"I think you have to be very mindful of how powerful the internet is," says Moore, whose viral post was quickly debunked by social media users and then national newspapers such as the Guardian and the Sun. On Thursday, the online world split into two camps: those spreading the word that the sign was "fake news" and urging people not to share it, and those who said that it didn't matter that it was fake - the sentiment was what was important. 

Moore agrees with the latter camp. "I never claimed it was a real tube sign, I never claimed that at all," he says. "In my opinion the only fake news about that sign is that it has been reported as fake news. It was literally just how I was feeling at the time."

Moore was motivated to create and post the sign when he was struck by the "very British response" to the Westminster attack. "There was no sort of knee-jerk Islamaphobia, there was no dramatisation, it was all pretty much, I thought, very calm reporting," he says. "So my initial thought at the time was just a bit of pride in how London had reacted really." Though he saw other, real Tube signs online, he wanted to create his own in order to create a tribute that specifically epitomised the "very London" response. 

Yet though Moore insists he never claimed the sign was real, his caption on the image - which now has 100,800 shares - is arguably misleading. "Quintessentially British..." Moore wrote on his Facebook post, and agrees now that this was ambiguous. "It was meant to relate to the reaction that I saw in London in that day which I just thought was very calm and measured. What the sign was trying to do was capture the spirit I'd seen, so that's what I was actually talking about."

Not only did Moore not mean to mislead, he is actually shocked that anyone thought the sign was real.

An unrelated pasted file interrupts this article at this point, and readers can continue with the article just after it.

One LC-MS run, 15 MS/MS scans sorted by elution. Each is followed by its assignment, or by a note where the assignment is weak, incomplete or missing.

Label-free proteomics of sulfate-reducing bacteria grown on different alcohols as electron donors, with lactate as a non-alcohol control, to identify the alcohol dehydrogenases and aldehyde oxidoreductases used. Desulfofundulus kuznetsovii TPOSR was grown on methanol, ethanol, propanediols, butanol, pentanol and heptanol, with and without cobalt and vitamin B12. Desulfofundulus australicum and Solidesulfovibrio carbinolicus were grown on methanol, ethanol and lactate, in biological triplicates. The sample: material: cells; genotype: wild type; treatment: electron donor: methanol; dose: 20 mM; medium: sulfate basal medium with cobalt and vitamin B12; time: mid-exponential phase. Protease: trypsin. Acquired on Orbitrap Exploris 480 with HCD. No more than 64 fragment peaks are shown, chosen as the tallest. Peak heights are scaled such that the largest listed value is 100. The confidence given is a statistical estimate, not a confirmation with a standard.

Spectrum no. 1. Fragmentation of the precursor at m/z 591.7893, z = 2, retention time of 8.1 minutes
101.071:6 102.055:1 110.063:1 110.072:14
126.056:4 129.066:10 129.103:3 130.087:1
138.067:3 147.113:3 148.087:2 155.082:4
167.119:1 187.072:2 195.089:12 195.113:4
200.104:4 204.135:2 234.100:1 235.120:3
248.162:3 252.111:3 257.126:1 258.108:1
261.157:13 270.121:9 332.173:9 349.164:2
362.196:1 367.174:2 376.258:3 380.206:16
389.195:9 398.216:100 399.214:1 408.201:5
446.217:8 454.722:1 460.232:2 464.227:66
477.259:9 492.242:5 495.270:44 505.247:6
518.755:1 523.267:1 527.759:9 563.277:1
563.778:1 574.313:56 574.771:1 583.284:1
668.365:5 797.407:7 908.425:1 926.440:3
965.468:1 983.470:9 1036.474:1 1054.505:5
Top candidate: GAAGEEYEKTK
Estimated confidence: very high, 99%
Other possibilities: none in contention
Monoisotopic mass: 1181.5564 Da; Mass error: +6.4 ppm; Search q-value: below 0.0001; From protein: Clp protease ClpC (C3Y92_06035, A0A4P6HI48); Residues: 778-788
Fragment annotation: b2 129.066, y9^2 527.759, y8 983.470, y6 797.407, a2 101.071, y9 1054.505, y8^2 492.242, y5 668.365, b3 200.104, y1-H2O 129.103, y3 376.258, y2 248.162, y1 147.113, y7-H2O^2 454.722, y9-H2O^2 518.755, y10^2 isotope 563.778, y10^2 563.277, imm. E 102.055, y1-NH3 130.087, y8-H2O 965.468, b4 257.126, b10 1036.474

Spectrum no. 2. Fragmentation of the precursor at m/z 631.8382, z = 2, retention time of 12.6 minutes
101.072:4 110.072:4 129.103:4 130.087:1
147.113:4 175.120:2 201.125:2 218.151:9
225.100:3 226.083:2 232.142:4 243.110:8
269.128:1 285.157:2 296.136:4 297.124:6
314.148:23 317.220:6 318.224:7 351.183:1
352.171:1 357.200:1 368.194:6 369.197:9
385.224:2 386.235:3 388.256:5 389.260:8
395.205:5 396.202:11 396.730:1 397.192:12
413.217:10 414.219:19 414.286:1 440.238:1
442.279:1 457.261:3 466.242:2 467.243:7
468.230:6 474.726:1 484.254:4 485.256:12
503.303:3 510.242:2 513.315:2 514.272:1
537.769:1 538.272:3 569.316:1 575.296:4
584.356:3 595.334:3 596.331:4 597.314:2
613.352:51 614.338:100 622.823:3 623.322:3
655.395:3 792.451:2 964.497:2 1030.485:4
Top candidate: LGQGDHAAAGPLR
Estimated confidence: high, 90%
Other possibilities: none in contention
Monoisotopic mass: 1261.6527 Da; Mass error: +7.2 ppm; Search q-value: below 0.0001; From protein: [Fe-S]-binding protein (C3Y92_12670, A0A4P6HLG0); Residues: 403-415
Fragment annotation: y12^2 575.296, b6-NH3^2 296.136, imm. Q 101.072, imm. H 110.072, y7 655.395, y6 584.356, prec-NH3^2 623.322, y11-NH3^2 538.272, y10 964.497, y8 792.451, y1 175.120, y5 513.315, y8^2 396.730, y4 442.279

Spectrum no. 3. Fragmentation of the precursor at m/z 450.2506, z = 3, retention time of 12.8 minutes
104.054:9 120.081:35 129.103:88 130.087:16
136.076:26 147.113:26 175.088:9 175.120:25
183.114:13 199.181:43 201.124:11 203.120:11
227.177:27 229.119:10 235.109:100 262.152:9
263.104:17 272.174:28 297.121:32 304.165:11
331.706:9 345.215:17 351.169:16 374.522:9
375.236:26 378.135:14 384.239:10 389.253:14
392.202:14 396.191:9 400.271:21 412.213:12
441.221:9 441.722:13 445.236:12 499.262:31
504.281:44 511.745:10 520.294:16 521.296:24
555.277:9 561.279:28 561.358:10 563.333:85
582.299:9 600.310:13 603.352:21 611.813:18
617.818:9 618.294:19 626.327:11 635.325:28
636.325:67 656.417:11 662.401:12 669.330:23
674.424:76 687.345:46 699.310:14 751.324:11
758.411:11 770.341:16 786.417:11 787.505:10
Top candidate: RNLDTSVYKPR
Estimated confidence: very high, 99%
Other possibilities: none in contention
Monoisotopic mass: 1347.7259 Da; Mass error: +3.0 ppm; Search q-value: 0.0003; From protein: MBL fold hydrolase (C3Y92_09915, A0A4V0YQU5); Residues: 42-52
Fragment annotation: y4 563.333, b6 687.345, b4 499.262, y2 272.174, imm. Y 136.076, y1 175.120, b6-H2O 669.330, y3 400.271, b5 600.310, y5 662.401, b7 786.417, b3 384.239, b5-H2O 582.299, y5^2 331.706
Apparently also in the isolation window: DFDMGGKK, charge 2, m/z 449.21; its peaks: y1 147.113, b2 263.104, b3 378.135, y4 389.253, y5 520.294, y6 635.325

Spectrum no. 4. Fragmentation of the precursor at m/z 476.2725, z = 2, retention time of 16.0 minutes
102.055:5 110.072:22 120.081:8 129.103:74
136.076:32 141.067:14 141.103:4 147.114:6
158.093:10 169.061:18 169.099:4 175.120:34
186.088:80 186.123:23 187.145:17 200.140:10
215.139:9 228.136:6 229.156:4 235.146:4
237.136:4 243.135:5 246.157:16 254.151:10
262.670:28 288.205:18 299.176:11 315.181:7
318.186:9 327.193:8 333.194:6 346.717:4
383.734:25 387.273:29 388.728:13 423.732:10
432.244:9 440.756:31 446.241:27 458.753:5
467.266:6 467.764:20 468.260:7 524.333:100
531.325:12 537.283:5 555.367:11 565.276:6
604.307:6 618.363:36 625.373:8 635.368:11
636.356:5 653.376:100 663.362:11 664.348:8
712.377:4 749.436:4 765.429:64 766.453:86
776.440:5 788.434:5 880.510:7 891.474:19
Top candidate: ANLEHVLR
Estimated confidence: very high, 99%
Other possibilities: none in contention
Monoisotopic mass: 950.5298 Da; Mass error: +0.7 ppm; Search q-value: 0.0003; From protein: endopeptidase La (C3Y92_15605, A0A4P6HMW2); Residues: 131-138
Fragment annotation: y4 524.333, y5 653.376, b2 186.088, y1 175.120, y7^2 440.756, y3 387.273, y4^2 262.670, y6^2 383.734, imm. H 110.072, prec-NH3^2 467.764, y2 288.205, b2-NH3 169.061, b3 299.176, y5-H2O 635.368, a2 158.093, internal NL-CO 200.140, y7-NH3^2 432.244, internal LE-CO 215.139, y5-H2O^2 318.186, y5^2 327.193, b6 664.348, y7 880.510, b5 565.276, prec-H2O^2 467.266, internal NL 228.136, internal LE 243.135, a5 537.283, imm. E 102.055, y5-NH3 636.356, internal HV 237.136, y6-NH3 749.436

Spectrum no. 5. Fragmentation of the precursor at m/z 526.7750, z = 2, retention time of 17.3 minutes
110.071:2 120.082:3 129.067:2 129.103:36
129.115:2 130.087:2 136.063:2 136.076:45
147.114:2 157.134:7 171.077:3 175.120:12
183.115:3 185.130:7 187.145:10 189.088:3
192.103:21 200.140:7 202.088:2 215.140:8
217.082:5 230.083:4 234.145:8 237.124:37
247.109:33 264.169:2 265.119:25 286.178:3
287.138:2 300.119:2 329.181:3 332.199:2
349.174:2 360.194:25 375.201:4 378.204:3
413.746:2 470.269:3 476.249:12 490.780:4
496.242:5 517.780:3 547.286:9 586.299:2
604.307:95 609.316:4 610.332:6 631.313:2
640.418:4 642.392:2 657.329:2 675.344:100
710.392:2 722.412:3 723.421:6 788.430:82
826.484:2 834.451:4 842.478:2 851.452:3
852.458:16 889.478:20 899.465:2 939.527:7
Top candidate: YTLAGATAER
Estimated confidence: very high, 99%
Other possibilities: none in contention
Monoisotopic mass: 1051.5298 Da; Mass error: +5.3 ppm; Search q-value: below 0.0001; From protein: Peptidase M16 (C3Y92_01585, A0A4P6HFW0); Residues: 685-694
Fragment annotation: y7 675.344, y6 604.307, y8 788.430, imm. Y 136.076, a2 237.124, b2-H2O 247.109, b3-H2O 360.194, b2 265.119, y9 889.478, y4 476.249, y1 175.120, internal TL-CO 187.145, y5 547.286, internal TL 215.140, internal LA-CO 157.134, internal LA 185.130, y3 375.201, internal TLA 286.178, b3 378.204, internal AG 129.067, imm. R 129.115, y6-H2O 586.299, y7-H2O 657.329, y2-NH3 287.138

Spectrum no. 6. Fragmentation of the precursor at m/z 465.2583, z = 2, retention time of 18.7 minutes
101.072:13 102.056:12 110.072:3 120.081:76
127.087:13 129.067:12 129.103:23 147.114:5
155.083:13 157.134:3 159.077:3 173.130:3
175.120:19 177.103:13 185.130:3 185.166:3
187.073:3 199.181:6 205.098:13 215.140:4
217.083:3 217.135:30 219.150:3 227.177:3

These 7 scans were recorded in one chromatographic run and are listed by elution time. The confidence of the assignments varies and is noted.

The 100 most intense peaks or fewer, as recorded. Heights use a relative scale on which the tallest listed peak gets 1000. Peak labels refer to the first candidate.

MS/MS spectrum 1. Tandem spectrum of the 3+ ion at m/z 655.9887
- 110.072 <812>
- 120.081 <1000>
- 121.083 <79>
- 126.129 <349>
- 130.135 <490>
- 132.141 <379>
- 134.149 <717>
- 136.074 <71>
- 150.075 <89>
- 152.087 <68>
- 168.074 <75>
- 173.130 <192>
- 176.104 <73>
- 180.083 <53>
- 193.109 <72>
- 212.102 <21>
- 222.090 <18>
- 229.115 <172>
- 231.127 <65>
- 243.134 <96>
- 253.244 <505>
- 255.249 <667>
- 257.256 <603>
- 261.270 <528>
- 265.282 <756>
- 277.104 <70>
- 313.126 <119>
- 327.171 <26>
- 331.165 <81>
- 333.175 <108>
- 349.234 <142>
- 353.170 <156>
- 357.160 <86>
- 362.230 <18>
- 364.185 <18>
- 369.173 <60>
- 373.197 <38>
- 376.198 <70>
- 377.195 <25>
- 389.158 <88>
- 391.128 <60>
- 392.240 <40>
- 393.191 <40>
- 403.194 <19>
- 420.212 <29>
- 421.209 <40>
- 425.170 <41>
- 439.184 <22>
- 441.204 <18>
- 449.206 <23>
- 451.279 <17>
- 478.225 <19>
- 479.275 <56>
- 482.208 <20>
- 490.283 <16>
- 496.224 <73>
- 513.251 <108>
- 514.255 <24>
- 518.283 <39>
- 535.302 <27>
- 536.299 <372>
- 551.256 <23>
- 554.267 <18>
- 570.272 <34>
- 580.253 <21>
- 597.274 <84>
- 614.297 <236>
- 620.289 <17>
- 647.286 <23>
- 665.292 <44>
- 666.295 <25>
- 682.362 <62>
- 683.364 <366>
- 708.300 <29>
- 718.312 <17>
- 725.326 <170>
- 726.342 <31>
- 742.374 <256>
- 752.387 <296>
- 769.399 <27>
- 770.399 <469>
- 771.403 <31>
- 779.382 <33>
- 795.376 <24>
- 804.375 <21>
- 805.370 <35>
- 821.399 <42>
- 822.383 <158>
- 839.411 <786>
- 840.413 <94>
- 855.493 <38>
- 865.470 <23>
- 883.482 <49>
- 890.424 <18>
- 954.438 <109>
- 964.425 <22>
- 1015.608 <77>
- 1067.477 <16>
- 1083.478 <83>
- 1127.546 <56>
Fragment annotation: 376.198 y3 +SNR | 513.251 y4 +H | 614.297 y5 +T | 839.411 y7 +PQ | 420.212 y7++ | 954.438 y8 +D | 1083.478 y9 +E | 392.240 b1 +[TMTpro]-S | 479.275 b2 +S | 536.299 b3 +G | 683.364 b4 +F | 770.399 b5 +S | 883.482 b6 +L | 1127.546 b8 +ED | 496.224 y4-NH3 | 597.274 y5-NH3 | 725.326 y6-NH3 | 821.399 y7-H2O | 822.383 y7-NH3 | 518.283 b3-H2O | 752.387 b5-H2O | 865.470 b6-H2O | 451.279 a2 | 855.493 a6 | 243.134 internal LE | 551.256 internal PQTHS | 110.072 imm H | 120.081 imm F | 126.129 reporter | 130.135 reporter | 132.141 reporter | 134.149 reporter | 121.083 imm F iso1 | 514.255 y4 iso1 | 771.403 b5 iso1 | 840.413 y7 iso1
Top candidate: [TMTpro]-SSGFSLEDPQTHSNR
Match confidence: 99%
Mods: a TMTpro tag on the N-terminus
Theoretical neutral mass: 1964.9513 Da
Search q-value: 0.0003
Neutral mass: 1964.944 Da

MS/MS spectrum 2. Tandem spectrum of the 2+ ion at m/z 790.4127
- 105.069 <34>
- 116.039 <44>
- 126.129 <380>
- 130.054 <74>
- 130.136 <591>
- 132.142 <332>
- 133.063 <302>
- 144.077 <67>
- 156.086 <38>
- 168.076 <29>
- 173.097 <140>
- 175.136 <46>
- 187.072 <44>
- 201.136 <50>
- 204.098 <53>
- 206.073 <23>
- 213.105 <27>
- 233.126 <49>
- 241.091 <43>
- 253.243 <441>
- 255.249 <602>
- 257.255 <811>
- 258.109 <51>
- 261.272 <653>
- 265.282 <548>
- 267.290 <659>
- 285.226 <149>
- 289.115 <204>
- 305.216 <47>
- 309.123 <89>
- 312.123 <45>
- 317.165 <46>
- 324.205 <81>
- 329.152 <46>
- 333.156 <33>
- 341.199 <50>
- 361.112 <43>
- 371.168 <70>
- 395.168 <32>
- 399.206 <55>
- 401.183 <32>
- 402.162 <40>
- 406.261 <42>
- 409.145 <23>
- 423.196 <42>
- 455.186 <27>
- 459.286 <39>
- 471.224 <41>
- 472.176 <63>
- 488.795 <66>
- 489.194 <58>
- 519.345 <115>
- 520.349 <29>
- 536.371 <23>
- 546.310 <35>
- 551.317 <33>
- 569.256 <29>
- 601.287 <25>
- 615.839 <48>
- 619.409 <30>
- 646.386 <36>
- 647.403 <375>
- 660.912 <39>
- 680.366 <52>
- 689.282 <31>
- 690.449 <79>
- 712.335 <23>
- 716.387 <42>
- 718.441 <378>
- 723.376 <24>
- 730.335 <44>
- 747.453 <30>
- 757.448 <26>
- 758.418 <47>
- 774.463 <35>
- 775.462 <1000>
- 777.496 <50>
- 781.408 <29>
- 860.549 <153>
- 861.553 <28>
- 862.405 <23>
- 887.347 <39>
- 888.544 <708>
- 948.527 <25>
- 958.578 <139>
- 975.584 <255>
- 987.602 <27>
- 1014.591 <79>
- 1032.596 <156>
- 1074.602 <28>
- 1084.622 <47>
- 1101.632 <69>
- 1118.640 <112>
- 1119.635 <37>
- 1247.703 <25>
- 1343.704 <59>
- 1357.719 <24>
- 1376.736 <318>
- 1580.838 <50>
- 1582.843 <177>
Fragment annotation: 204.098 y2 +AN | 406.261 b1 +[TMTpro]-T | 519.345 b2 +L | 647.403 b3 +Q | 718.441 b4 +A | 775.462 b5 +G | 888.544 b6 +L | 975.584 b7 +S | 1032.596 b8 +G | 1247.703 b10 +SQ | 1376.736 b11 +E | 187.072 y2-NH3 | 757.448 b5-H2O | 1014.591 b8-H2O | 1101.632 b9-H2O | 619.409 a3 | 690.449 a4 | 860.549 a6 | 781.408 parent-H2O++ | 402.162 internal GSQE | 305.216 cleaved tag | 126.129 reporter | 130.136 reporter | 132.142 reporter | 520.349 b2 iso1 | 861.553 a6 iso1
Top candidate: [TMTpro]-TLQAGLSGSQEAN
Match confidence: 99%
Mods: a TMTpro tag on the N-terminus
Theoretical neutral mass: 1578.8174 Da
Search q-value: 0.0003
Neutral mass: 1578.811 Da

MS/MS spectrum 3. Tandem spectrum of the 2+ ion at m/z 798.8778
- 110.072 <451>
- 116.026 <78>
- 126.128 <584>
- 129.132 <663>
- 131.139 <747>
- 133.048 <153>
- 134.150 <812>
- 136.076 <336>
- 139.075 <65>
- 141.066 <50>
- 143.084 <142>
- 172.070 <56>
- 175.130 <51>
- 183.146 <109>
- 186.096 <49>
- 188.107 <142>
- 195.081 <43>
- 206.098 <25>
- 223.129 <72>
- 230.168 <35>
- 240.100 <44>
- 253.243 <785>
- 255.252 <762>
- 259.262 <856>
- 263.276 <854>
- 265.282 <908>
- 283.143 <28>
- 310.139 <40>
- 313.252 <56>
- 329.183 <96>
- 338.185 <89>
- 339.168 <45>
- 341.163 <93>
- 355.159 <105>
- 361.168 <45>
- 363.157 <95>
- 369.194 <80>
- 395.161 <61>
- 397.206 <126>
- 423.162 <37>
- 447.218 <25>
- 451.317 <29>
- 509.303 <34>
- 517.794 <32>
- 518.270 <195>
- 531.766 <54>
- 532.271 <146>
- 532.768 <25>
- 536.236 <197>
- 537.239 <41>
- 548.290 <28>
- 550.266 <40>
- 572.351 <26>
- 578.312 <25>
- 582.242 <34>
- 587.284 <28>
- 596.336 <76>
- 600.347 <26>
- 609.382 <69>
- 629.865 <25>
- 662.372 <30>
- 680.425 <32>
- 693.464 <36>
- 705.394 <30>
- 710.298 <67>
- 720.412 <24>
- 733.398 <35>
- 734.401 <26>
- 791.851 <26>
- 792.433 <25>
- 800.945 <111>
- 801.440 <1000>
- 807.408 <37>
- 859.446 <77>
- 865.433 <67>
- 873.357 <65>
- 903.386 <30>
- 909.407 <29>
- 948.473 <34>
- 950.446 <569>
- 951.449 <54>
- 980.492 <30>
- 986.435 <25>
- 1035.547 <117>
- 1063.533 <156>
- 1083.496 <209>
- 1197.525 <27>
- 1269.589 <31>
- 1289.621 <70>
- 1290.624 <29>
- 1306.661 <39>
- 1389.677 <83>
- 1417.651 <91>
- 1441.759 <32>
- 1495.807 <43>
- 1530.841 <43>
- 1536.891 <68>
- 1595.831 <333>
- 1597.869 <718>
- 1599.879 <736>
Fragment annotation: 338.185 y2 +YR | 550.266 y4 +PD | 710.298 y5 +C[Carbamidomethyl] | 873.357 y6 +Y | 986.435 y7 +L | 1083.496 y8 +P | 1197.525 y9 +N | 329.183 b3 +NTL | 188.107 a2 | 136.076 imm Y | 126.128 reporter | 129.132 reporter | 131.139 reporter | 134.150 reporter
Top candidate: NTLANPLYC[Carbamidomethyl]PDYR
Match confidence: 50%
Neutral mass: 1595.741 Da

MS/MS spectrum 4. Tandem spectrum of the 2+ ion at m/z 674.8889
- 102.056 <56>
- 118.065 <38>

"I'm reasonably digitally savvy and I was extremely shocked that anyone thought it was real," he says, explaining that he thought everyone would be able to spot a fake after a "You ain't no muslim bruv" sign went viral after the Leytonstone Tube attack in 2015. "I thought this is an internet meme that people know isn't true and it's fine to do because this is a digital thing in a digital world."

Yet despite his intentions, Moore's sign has become the centre of debate about whether "nice" fake news is as problematic as that which was notoriously spread during the 2016 United States Presidential elections. Though Moore can understand this perspective, he ultimately feels as though the sentiment behind the sign makes it acceptable. 

"I use the word fake in inverted commas because I think fake implies the intention to deceive and there wasn't [any]... I think if the sentiment is ok then I think it is ok. I think if you were trying to be divisive and you were trying to stir up controversy or influence people's behaviour then perhaps I wouldn't have chosen that forum but I think when you're only expressing your own emotion, I think it's ok.

"The fact that it became so-called fake news was down to other people's interpretation and not down to the actual intention... So in many interesting ways you can see that fake news doesn't even have to originate from the source of the news."

Though Moore was initially "extremely shocked" at the reponse to his post, he says that on reflection he is "pretty proud". 

"I'm glad that other people, even the powers that be, found it an appropriate phrase to use," he says. "I also think social media is often denigrated as a source of evil and bad things in the world, but on occasion I think it can be used for very positive things. I think the vast majority of people who shared my post and liked my post have actually found the phrase and the sentiment useful to them, so I think we have to give social media a fair judgement at times and respect the fact it can be a source for good."

Amelia Tait is a technology and digital culture writer at the New Statesman.